“Oh, and I admire her, too,” I replied. “She is a young lady of uncommon good sense.”

He stopped at the end of the bridge, and then indicated by gesture that I should come with him down to the base of the monument, which for the moment at least was out of the way of the milling throngs.

“Look, Bousted, this is—well, it’s awkward, that’s what it is. I’m only speaking to you about it because Gertrude—— I have to be a father to her, you see, since our mother and father aren’t with us. I’m all the family she has. Now, she’s at the age where she ought to be marrying someone, and—and she’s been seeing a fellow called Hoffman, and, Bousted, I don’t like him. Dutch, or at least his father is. Do I have to say any more than that? Now, I know how it is with girls. Gertrude wants to be married, and although she hasn’t told me anything, it’s clear this Hoffman wants to marry her, and she’s thinking of taking him up on it because nobody better has come along. But what if someone better did come along?”

“I suppose she might change her mind,” I answered cautiously.

“That’s what I say,” said Snyder. “If she had a chance at someone respectable, I calculate she’d jump at it.”

There was silence as a minister and his family walked past us on the promenade around the lake. We raised our hats and smiled politely; the minister raised his hat and contorted his features into an unnatural facsimile of a smile that almost chilled me to look at. When they had passed out of earshot, Snyder resumed his discourse.

“See here, Bousted, I know you’re a young man yet, but you’re only a year younger than Gertrude, and you’re certainly in easy circumstances. Man to man, you should be thinking of a wife. I know I’m a big dub myself, nearly thirty and no wife, but I can tell you, you don’t want to be in my position. Ger­trude is a fine girl—you said so yourself—and a handsome one, too; everyone says so. You’ve got a good chance at her, if I’m any judge.”

I smiled at him. “To be perfectly blunt, then, you mean that I should attempt to steal your sister away from this Hoffman fellow.”

“You could say that,” he agreed.

I considered his proposition, but it really took very little consideration. I was in the full vigor of my manhood; it was natural that I should long for a woman’s attention. Gertrude Snyder was an attractive girl, and her face and figure had made more than a little impression on me. Now her brother, who was her only family, was more or less offering her to me. I would have willingly married her that afternoon, so that I could proceed to the characteristic business of marriage that night. I delayed my reply to Snyder for some time after I had made my decision only because I did not think it would be seemly for me to say to him, “Yes, I have lusted after your sister, and I am delighted by your offer of the means to gratify my lust.”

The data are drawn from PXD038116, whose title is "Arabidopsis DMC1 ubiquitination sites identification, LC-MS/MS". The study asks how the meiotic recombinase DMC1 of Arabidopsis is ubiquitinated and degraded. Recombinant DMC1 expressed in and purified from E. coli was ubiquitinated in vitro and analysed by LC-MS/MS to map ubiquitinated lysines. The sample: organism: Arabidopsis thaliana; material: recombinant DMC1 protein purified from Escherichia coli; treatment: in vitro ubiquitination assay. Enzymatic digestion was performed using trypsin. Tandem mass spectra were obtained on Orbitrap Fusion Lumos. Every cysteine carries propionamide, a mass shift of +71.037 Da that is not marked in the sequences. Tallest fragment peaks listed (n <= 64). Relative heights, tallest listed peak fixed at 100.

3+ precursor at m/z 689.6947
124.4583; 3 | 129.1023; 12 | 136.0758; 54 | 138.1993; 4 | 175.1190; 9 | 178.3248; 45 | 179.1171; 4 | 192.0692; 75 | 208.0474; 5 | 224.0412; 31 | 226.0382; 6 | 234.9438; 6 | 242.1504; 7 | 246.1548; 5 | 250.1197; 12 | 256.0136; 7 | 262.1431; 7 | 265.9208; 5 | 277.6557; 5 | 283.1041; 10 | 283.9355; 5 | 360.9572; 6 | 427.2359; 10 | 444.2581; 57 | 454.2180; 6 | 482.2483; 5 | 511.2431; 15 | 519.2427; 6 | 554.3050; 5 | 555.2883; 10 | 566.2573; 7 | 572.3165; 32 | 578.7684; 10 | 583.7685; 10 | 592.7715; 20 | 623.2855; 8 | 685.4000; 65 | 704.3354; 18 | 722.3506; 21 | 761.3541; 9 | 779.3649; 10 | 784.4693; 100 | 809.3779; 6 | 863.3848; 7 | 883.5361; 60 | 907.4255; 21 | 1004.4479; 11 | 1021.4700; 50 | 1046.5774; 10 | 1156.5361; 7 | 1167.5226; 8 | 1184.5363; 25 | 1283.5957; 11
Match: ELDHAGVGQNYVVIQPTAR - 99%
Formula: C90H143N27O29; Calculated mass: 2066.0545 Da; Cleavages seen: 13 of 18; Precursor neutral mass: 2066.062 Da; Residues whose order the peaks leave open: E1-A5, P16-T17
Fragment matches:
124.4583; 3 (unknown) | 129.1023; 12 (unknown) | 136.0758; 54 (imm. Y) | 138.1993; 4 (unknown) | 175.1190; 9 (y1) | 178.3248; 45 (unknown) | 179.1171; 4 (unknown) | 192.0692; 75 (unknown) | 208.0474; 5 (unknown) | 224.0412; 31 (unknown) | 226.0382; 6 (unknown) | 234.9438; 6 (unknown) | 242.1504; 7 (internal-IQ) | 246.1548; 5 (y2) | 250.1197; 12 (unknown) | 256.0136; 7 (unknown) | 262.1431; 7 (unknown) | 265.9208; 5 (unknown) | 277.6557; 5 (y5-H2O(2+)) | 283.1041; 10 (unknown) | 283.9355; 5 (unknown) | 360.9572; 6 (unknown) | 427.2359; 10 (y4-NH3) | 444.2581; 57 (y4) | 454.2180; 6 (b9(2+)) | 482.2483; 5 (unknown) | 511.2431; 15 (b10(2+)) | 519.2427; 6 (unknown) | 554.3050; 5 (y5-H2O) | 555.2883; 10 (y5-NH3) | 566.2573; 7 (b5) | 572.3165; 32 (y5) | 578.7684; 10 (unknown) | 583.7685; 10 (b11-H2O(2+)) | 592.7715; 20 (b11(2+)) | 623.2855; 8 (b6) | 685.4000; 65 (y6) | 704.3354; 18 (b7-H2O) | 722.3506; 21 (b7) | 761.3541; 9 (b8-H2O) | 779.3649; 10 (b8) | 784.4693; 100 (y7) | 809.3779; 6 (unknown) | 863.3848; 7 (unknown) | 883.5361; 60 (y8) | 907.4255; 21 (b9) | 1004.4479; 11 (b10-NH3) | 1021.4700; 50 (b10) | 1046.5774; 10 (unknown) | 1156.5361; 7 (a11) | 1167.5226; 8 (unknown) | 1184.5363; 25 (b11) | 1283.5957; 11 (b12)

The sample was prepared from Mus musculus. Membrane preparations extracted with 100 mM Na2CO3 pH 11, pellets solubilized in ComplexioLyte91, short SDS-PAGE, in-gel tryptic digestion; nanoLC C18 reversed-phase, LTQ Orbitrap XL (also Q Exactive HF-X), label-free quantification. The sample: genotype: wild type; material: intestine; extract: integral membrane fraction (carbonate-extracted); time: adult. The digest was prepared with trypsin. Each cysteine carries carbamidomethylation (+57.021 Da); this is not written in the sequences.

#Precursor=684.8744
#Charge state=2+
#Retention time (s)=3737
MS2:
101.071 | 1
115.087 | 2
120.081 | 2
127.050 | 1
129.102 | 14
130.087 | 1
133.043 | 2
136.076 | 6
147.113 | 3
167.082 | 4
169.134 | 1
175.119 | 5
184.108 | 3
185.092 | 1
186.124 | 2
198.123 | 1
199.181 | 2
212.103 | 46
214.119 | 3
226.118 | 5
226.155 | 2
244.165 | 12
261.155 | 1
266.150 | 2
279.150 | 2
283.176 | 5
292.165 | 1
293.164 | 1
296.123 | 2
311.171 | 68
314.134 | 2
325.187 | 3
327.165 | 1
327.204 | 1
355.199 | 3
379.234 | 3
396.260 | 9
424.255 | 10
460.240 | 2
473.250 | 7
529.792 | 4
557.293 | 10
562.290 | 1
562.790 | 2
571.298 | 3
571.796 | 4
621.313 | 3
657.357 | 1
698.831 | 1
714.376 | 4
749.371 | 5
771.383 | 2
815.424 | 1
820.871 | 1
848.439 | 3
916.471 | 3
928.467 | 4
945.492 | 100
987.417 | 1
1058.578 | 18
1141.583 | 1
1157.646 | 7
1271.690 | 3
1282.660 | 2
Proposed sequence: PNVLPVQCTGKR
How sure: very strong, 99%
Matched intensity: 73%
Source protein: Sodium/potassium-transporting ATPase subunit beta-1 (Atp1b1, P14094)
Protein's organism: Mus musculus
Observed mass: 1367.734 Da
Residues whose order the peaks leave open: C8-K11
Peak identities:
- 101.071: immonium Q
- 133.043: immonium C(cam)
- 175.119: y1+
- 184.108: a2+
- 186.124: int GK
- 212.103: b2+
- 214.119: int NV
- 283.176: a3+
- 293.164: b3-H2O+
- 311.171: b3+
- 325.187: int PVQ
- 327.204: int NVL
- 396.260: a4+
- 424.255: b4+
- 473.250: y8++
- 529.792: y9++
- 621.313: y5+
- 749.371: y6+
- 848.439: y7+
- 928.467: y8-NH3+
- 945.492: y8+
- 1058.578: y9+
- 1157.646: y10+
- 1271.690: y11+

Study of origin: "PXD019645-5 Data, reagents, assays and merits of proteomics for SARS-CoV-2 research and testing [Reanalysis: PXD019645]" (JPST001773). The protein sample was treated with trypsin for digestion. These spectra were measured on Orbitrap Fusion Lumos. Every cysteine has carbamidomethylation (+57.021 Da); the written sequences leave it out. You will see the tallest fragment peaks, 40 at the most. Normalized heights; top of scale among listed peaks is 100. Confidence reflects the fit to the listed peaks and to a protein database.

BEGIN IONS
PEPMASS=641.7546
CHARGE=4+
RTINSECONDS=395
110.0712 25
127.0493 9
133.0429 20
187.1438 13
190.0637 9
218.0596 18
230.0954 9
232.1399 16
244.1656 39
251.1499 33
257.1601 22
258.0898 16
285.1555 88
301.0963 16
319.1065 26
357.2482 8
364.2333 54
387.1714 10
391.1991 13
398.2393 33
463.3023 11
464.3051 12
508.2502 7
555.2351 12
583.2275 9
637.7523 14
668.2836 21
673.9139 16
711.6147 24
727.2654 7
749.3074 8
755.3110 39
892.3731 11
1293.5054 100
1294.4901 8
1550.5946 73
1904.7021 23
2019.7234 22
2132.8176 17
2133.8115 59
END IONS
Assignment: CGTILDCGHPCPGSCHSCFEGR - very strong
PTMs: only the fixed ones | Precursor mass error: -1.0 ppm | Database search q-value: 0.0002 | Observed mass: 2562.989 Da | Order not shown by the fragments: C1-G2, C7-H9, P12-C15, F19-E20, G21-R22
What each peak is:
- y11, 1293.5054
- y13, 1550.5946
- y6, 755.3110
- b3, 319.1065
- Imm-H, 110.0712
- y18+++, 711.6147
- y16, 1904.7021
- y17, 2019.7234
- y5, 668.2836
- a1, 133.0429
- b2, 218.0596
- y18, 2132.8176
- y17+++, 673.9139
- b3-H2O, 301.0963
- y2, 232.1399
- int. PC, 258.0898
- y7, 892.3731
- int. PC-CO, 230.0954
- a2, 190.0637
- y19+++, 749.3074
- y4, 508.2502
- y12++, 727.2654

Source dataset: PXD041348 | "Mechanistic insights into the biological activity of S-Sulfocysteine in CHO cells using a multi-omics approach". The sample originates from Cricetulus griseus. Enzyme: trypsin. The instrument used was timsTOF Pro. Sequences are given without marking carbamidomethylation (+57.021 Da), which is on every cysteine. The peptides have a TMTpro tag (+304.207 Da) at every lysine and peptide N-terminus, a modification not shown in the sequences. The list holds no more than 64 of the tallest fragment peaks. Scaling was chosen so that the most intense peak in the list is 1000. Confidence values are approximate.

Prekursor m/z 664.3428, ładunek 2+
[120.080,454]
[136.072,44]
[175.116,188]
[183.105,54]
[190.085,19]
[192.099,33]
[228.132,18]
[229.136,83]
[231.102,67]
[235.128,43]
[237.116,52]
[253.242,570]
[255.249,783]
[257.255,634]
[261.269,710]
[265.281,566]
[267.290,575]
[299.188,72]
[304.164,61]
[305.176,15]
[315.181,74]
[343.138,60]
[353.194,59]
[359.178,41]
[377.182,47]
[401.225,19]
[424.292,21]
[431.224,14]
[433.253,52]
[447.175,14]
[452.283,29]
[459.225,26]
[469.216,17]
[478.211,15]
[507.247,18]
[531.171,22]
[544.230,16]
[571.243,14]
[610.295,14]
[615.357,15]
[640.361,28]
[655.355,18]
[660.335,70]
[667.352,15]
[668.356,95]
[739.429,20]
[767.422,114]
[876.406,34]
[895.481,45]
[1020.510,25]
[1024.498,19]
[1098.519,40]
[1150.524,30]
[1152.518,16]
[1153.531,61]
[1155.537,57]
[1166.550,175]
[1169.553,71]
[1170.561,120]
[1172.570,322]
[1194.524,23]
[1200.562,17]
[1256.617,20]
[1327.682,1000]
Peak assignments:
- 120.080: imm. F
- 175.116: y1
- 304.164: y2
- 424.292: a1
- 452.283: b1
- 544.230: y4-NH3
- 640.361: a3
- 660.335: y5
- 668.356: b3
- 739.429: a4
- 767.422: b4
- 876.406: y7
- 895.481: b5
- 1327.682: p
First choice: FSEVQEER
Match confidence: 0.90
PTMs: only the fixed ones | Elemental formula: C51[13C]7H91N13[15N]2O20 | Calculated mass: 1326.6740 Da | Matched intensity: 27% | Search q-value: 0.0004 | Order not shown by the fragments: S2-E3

“I cannot deny,” I said at last, “that your sister has been in my thoughts on more than one occasion. I am not insensible to her charms. If your belief is correct that my attention would not meet with her disapproval, then it will be my privilege and honor to render her that attention.”

“That’s splendid!” Snyder declared, grasping my hand and shaking it vigorously. “First-rate! There’s no one I’d rather see courting my Gertrude. You’ll get started right away—dine with us this evening—I’ll speak to her beforehand—nothing definite—just a hint that you’ve told me you admire her…”

He went on this way for some time, making plans for my conquest of his sister as though he were more enthusiastic about the prospect than I was. In the end, after what must have been a quarter-hour of Snyder’s planning, we parted, having made only this definite plan: that I should dine with the Snyders, and that some opportunity would be found for me to speak with Gertrude alone.

I arrived at the Snyders’ home precisely at six, as I had been told to do, and Miss Snyder greeted me at the door with her usual politeness, but with more than ordinary reserve. She seemed unwilling to look straight at me, and when I told her I was delighted to see her, her whole face was suffused with a hot rosy glow. It did not take much imagination to deduce that her brother had spoken with her, as he had purposed to do, and that perhaps he had been a little too specific.

Dinner was awkward. Snyder was in good spirits, but Gertrude hardly spoke. I did my best to engage her in conversation, but she limited her participation in our talk to forced smiles and a few one-word answers.

When at last the plates had been taken up and we adjourned to the parlor, Snyder excused himself rather clumsily, saying that he had something to do upstairs for a few minutes. That was all he said, and he was gone; the rest was in my hands.

For some time we both sat in silence, Miss Snyder with her hands folded in her lap and her eyes trained on a spot on the floor some distance in front of her chair. I ought to say something, but I could think of nothing to say. Plainly Miss Snyder expected me to say something, but she was not willing to say anything herself until I spoke. At last, I broke the awful silence, and my voice sounded like a trumpet-blast in my own ear.